To the editor:

In response to the writers of the recent spate of misleading letters to the editor, I repeat: The ACLU exists to defend the Bill of Rights and to ensure its freedom and protections apply to all Americans. In whatever stand we take, our client is always the Bill of Rights. Otherwise we are "plaintiff neutral."Obviously, the wealthy, the powerful, the mainstream, the majority, rarely are abused by the government. Consequently, our clients tend to be the poor, the powerless, the despised, racial and religious minorities, workers, students, women, children, prisoners, the mentally ill, in short, the people who are on the fringes.

But if no one defends the rights of those on the fringes, the definition of the "fringes" will shrink and soon the center will not hold.

The ACLU operates on a shoe string, stretching every dollar. We are funded primarily by dues and donations, and we depend heavily on our volunteers. We educate, we negotiate, we lobby, and we bring lawsuits when necessary.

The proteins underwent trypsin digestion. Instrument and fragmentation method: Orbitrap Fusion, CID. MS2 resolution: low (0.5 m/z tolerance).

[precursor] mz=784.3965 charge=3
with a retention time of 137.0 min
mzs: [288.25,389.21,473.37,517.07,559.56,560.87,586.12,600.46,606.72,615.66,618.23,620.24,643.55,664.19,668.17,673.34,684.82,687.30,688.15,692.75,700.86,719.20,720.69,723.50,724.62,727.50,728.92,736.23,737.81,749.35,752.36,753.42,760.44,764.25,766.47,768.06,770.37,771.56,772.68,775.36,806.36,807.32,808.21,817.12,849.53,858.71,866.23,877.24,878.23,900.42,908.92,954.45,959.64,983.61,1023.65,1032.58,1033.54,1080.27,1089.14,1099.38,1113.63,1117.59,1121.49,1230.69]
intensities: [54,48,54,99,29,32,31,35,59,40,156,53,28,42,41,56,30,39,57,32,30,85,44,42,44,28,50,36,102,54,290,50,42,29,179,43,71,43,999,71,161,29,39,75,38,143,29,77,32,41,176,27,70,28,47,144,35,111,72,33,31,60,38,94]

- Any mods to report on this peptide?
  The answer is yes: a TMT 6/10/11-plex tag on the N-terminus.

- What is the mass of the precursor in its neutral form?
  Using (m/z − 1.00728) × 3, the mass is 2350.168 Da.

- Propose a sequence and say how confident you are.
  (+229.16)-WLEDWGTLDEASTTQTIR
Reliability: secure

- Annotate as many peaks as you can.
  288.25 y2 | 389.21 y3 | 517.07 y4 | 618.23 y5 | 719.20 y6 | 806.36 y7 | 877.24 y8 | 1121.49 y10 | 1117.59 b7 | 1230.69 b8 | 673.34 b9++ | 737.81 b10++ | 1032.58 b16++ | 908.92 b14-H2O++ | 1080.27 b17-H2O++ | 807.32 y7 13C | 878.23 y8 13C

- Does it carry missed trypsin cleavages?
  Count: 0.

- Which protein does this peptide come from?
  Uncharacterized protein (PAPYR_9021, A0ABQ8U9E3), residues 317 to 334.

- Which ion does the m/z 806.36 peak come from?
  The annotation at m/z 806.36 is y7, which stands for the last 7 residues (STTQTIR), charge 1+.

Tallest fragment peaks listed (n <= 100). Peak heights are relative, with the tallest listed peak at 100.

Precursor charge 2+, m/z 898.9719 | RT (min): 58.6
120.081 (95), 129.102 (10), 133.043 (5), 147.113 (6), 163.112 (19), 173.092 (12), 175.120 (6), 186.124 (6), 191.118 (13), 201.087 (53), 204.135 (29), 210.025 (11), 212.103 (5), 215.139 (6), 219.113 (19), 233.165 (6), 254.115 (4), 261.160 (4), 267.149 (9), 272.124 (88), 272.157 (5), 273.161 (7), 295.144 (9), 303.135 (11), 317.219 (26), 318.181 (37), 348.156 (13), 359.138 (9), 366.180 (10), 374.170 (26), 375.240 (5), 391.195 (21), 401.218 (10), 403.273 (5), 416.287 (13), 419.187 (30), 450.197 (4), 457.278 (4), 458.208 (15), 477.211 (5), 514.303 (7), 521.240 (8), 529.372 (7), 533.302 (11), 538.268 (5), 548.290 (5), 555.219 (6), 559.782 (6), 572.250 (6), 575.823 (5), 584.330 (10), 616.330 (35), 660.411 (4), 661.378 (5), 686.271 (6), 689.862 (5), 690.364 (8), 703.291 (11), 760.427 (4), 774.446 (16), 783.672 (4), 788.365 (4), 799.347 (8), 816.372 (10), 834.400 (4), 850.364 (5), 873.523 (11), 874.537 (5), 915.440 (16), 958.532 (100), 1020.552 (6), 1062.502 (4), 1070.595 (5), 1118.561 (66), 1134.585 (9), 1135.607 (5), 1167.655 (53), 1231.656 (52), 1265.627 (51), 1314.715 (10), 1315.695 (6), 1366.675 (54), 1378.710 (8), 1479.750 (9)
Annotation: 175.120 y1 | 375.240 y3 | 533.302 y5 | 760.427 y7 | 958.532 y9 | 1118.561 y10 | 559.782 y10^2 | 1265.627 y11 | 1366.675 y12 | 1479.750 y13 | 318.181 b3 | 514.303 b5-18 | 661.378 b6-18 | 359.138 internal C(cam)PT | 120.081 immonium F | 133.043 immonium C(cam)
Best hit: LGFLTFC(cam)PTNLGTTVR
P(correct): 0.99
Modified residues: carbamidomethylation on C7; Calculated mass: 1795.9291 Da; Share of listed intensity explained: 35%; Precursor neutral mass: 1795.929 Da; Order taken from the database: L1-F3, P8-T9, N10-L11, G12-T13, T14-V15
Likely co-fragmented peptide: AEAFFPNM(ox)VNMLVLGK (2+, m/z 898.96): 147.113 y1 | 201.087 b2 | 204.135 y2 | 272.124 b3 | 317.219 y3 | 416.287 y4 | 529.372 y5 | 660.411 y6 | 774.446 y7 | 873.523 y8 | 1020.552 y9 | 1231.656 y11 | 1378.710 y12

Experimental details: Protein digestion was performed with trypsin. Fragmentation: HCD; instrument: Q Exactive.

In fact, the only funding we get from the government is by winning our cases and the resulting attorney fees they consequently have to pay. Congress intended attorney fees be awarded to those who have proved that their civil rights were violated by the government as a way to deter the government from violating people's rights.

As we saw in the Cable Decency Act and now with these school prayer cases, the state would rather pay our attorney fees in order to continue these illegal practices a few months longer. Yes, it's expensive, but evidently money is no object to the school districts and the governor, who remain undeterred.

The ACLU is not some mysterious, alien force. We welcome as members anyone who believes in fundamental American values: freedom, equality and liberty and justice for all.

Michele A. Parish-Pixler

Executive director

American Civil Liberties Union of Utah